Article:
You might give some thought about whether to write shuffle as a modifier or an operator. In other words, should it modify the deck on which it is invoked, by shuffling the references to cards, or should it create and return a new deck (albeit with references to the same old set of cards). I will assume that it is written as a modifier. Thus, the code to create and shuffle a deck would look like:
To deal out several hands, we can use subdeck:
This code puts the first 5 cards in one hand, the next 5 cards in the other, and the rest into the pack.
When you thought about dealing, did you think we should give out one card at a time to each player in the round-robin style that is typical in real card games? I thought about it, but then realized that it is unnecessary for a computer program. The round-robin convention is intended to mitigate imperfect shuffling and make it more difficult for the dealer to cheat. Neither of these is an issue for a computer.
This example is a useful reminder of one of the dangers of object-oriented thinking, and engineering metaphors in general: sometimes we impose restrictions on computers that are unnecessary, or expect capabilities that are lacking, because we unthinkingly extend a metaphor past its breaking point. Beware of misleading analogies.
This is the first program we have looked at that contains more than one class. You might want to review Section 9.1 where it talks about the startup file. You can have more than one main method, one in each class definition. The startup file designates which one gets executed.
This feature can be useful for developing and debugging new classes. For example, while you are working on the Card class you can write test code in Card.main. Then when you are debugging Deck you can write Deck.main without having to remove Card.main.
This feature can also be confusing. Make sure that you always know which file is the startup file. Also, review Section 5.4, which talks about making sure you are really executing the code you think you are executing.
In Section 12.9, we saw a simple sorting algorithm that turns out not to be very efficient. In order to sort n items, it has to traverse the array n times, and each traversal takes an amount of time that is proportional to n. The total time, therefore, is proportional to n2.
In this section I will sketch a more efficient algorithm called mergesort. To sort n items, mergesort takes time proportional to n log n. That may not seem impressive, but as n gets big, the difference between n2 and n log n can be enormous. Try out a few values of n and see.
The basic idea behind mergesort is this: if you have two subdecks, each of which has been sorted, it is easy (and fast) to merge them into a single, sorted deck. Try this out with a deck of cards:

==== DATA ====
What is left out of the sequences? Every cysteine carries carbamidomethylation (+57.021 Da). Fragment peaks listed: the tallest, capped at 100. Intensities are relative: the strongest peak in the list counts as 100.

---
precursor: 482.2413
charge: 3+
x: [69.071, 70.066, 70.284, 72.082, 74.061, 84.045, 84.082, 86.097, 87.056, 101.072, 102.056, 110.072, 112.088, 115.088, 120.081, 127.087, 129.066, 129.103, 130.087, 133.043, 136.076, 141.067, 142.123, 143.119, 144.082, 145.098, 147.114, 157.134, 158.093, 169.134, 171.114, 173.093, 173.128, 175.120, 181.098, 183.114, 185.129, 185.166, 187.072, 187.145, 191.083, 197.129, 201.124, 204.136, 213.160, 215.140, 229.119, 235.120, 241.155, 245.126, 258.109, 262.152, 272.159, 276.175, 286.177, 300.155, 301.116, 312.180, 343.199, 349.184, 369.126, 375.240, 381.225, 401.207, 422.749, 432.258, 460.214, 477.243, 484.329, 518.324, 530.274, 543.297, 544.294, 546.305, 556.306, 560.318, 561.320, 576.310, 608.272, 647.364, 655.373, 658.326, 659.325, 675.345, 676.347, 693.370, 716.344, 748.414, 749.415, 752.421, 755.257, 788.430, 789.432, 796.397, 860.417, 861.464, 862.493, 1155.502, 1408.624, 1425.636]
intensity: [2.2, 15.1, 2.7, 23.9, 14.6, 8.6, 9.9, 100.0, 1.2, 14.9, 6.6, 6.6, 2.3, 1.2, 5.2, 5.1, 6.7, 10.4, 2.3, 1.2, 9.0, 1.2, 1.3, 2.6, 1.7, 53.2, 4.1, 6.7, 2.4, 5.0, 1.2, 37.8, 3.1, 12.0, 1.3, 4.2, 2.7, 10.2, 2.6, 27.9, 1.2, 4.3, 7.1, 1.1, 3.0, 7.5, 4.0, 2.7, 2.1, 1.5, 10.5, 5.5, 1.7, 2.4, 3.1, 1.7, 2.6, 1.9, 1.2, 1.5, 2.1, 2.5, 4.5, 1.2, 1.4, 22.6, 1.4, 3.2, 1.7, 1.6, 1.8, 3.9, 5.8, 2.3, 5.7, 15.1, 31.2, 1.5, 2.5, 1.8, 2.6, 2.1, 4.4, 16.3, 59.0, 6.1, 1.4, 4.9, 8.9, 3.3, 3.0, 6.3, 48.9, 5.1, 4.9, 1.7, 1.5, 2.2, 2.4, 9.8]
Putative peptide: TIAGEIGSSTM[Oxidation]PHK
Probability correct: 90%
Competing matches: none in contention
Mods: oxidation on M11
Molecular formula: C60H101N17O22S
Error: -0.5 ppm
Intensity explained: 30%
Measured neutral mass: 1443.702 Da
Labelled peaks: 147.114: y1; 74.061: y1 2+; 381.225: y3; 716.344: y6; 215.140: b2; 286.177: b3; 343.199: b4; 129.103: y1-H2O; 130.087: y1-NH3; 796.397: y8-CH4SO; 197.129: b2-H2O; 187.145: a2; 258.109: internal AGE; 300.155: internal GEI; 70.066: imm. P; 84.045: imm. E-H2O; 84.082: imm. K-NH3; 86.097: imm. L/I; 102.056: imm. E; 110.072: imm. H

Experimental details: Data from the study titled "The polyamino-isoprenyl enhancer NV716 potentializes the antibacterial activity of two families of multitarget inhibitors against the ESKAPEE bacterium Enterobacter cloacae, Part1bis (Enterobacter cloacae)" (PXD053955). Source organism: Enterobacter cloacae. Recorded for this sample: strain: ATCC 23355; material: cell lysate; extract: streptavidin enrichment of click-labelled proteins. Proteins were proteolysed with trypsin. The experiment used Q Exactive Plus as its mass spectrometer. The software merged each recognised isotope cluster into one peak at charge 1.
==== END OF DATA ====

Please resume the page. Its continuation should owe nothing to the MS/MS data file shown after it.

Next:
The result should be a single sorted deck. Here's what this looks like in pseudocode:
The best way to test merge is to build and shuffle a deck, use subdeck to form two (small) hands, and then use the sort routine from the previous chapter to sort the two halves. Then you can pass the two halves to merge to see if it works.
If you can get that working, try a simple implementation of mergeSort:
Then, if you get that working, the real fun begins! The magical thing about mergesort is that it is recursive. At the point where you sort the subdecks, why should you invoke the old, slow version of sort? Why not invoke the spiffy new mergeSort you are in the process of writing?
Not only is that a good idea, it is necessary in order to achieve the performance advantage I promised. In order to make it work, though, you have to add a base case so that it doesn't recurse forever. A simple base case is a subdeck with 0 or 1 cards. If mergesort receives such a small subdeck, it can return it unmodified, since it is already sorted.
The recursive version of mergesort should look something like this:
As usual, there are two ways to think about recursive programs: you can think through the entire flow of execution, or you can make the "leap of faith." I have deliberately constructed this example to encourage you to make the leap of faith.
When you were using the old version of sort to sort the subdecks, you didn't feel compelled to follow the flow of execution, right? You just assumed that the sort method would work because it worked in the last chapter. Well, all you did to make mergeSort recursive was replace one sort algorithm with another. There is no reason to read the program differently.
Well, actually you have to give some thought to getting the base case right and making sure that you reach it eventually, but other than that, writing the recursive version should be no problem. Good luck!
The language feature that is most often associated with object-oriented programming is inheritance. Inheritance is the ability to define a new class that is a modified version of a previously-defined class (including built-in classes).
The primary advantage of this feature is that you can add new methods or instance variables to an existing class without modifying the existing class. This is particularly useful for built-in classes, since you can't modify them even if you want to.
The reason inheritance is called "inheritance" is that the new class inherits all the instance variables and methods of the existing class. Extending this metaphor, the existing class is sometimes called the parent class.
We have already seen one example of inheritance, in Section 4.8. The Circle class is based on the Frame class, as indicated by the first line of the class definition: